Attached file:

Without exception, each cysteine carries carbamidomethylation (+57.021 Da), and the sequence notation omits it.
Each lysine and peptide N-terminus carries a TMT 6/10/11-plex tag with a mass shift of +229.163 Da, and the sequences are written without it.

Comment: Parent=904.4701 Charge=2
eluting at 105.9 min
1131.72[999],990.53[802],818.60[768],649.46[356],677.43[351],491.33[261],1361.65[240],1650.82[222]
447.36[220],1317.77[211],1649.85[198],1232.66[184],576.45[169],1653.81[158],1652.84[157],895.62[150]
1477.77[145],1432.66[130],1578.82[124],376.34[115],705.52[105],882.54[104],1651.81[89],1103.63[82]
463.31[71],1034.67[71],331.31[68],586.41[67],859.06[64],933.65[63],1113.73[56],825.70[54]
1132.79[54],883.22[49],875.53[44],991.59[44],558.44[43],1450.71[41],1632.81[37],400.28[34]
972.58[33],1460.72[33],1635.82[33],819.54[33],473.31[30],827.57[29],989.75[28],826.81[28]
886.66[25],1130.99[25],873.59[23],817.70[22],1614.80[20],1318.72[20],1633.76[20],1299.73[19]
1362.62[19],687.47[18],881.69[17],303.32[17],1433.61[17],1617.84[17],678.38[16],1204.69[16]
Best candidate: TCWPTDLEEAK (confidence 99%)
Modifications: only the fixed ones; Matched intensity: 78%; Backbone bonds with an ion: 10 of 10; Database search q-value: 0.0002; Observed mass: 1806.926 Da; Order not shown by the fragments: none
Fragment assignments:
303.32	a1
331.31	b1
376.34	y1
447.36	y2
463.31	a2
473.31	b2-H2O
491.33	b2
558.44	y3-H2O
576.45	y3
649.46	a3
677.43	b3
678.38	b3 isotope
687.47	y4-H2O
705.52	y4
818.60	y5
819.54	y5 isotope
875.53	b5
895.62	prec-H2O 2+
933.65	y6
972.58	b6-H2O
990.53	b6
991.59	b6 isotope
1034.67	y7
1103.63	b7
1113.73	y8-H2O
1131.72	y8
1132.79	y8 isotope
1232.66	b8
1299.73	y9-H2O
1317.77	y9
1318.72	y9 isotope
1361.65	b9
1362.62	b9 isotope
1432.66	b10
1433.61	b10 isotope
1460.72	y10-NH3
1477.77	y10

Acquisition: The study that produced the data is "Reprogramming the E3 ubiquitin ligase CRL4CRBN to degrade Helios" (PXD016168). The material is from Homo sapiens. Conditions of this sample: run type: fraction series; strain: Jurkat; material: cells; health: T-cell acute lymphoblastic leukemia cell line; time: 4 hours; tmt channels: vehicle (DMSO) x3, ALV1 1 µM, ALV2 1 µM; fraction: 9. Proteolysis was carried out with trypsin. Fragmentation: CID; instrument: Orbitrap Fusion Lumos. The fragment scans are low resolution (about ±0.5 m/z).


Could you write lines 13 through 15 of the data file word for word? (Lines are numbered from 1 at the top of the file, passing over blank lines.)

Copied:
Best candidate: TCWPTDLEEAK (confidence 99%)
Modifications: only the fixed ones; Matched intensity: 78%; Backbone bonds with an ion: 10 of 10; Database search q-value: 0.0002; Observed mass: 1806.926 Da; Order not shown by the fragments: none
Fragment assignments: